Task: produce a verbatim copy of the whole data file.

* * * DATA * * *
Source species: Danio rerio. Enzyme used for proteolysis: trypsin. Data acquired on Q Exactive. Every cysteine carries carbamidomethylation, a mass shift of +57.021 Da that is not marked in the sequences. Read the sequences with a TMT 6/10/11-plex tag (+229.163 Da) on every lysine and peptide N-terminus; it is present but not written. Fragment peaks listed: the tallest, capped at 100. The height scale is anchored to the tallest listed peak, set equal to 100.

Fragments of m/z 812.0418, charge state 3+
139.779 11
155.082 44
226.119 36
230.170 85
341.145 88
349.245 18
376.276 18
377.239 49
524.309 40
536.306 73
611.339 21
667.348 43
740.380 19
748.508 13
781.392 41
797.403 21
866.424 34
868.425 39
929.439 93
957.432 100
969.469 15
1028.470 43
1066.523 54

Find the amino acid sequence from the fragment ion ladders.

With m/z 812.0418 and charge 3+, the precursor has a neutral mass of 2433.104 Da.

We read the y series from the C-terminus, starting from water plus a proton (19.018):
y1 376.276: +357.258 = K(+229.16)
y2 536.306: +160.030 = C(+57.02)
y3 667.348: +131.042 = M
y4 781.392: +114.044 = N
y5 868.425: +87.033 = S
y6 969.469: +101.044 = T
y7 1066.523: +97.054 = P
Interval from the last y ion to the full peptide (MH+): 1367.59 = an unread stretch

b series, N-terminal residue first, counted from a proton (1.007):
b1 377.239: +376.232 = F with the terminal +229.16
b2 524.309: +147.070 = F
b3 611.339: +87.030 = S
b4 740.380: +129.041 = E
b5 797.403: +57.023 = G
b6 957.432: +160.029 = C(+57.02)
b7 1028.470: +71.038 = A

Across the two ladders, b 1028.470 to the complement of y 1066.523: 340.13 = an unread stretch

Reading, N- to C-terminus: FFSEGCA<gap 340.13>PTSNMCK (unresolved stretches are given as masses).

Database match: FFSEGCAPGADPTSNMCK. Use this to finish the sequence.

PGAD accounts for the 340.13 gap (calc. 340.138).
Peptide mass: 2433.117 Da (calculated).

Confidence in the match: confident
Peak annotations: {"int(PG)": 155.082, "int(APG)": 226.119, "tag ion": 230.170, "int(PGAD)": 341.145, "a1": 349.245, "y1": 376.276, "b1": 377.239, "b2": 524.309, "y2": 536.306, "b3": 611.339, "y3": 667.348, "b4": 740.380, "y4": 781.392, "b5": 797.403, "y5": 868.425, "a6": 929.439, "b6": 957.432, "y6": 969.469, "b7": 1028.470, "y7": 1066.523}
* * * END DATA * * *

Source species: Danio rerio. Enzyme used for proteolysis: trypsin. Data acquired on Q Exactive. Every cysteine carries carbamidomethylation, a mass shift of +57.021 Da that is not marked in the sequences. Read the sequences with a TMT 6/10/11-plex tag (+229.163 Da) on every lysine and peptide N-terminus; it is present but not written. Fragment peaks listed: the tallest, capped at 100. The height scale is anchored to the tallest listed peak, set equal to 100.

Fragments of m/z 812.0418, charge state 3+
139.779 11
155.082 44
226.119 36
230.170 85
341.145 88
349.245 18
376.276 18
377.239 49
524.309 40
536.306 73
611.339 21
667.348 43
740.380 19
748.508 13
781.392 41
797.403 21
866.424 34
868.425 39
929.439 93
957.432 100
969.469 15
1028.470 43
1066.523 54

Find the amino acid sequence from the fragment ion ladders.

With m/z 812.0418 and charge 3+, the precursor has a neutral mass of 2433.104 Da.

We read the y series from the C-terminus, starting from water plus a proton (19.018):
y1 376.276: +357.258 = K(+229.16)
y2 536.306: +160.030 = C(+57.02)
y3 667.348: +131.042 = M
y4 781.392: +114.044 = N
y5 868.425: +87.033 = S
y6 969.469: +101.044 = T
y7 1066.523: +97.054 = P
Interval from the last y ion to the full peptide (MH+): 1367.59 = an unread stretch

b series, N-terminal residue first, counted from a proton (1.007):
b1 377.239: +376.232 = F with the terminal +229.16
b2 524.309: +147.070 = F
b3 611.339: +87.030 = S
b4 740.380: +129.041 = E
b5 797.403: +57.023 = G
b6 957.432: +160.029 = C(+57.02)
b7 1028.470: +71.038 = A

Across the two ladders, b 1028.470 to the complement of y 1066.523: 340.13 = an unread stretch

Reading, N- to C-terminus: FFSEGCA<gap 340.13>PTSNMCK (unresolved stretches are given as masses).

Database match: FFSEGCAPGADPTSNMCK. Use this to finish the sequence.

PGAD accounts for the 340.13 gap (calc. 340.138).
Peptide mass: 2433.117 Da (calculated).

Confidence in the match: confident
Peak annotations: {"int(PG)": 155.082, "int(APG)": 226.119, "tag ion": 230.170, "int(PGAD)": 341.145, "a1": 349.245, "y1": 376.276, "b1": 377.239, "b2": 524.309, "y2": 536.306, "b3": 611.339, "y3": 667.348, "b4": 740.380, "y4": 781.392, "b5": 797.403, "y5": 868.425, "a6": 929.439, "b6": 957.432, "y6": 969.469, "b7": 1028.470, "y7": 1066.523}